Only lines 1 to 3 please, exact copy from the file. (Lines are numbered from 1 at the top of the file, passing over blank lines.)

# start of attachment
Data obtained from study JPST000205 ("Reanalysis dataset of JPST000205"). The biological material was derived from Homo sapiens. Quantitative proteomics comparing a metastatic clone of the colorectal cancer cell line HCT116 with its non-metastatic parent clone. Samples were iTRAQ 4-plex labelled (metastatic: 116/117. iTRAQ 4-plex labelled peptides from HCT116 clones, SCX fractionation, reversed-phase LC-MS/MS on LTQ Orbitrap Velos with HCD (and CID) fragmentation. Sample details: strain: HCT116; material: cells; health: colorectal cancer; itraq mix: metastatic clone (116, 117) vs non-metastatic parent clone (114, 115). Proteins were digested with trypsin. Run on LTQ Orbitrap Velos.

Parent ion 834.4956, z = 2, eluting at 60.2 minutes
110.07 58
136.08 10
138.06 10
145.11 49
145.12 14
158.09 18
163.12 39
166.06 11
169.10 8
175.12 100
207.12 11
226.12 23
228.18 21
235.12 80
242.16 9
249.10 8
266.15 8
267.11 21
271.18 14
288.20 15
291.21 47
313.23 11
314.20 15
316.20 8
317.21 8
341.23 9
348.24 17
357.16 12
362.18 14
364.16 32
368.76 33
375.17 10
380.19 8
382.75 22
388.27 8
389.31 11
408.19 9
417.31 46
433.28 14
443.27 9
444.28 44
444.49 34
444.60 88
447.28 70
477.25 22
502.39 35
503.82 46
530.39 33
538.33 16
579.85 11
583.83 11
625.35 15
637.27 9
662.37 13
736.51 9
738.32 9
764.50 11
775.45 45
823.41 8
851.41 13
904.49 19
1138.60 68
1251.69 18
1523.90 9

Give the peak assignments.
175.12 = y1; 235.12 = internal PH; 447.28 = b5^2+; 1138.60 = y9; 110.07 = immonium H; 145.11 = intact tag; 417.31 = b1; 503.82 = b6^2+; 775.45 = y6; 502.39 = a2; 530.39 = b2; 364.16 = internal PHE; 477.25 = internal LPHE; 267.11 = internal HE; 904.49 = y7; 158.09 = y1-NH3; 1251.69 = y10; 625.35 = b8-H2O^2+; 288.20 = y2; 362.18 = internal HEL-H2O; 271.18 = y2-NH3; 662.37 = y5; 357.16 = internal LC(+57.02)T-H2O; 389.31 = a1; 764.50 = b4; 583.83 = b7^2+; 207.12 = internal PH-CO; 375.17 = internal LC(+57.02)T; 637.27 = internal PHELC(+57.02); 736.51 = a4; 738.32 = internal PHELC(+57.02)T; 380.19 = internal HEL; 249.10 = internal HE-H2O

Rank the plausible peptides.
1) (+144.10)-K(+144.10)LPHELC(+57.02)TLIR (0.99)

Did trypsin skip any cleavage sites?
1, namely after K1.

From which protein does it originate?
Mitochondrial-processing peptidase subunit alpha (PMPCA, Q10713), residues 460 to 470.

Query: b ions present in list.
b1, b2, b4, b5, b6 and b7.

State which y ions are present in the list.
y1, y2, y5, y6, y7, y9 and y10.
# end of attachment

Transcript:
Data obtained from study JPST000205 ("Reanalysis dataset of JPST000205"). The biological material was derived from Homo sapiens. Quantitative proteomics comparing a metastatic clone of the colorectal cancer cell line HCT116 with its non-metastatic parent clone. Samples were iTRAQ 4-plex labelled (metastatic: 116/117. iTRAQ 4-plex labelled peptides from HCT116 clones, SCX fractionation, reversed-phase LC-MS/MS on LTQ Orbitrap Velos with HCD (and CID) fragmentation. Sample details: strain: HCT116; material: cells; health: colorectal cancer; itraq mix: metastatic clone (116, 117) vs non-metastatic parent clone (114, 115). Proteins were digested with trypsin. Run on LTQ Orbitrap Velos.

Parent ion 834.4956, z = 2, eluting at 60.2 minutes
110.07 58